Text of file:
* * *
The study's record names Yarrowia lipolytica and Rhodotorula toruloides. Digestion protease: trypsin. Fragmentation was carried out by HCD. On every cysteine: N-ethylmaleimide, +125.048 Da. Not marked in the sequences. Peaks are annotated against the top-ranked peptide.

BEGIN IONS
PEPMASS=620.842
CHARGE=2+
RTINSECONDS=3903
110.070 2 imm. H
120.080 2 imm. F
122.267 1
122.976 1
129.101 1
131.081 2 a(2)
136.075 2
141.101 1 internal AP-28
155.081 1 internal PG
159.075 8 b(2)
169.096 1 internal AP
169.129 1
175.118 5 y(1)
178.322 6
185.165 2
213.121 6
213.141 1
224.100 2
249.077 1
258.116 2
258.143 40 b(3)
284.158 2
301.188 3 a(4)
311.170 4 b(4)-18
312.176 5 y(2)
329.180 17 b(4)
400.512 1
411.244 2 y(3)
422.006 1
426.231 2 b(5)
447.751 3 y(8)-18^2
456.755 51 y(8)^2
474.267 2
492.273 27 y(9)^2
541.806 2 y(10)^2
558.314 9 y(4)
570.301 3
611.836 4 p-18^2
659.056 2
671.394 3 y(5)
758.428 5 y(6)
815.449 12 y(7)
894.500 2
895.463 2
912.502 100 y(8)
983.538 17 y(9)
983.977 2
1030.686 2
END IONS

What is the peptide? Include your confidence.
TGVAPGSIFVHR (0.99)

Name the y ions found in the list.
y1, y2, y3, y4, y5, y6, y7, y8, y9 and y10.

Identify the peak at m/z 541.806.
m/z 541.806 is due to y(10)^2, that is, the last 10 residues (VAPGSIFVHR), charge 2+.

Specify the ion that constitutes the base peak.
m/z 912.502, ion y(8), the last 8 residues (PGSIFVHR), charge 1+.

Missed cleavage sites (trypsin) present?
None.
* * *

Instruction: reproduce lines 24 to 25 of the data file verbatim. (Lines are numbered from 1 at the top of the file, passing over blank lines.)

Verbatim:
249.077 1
258.116 2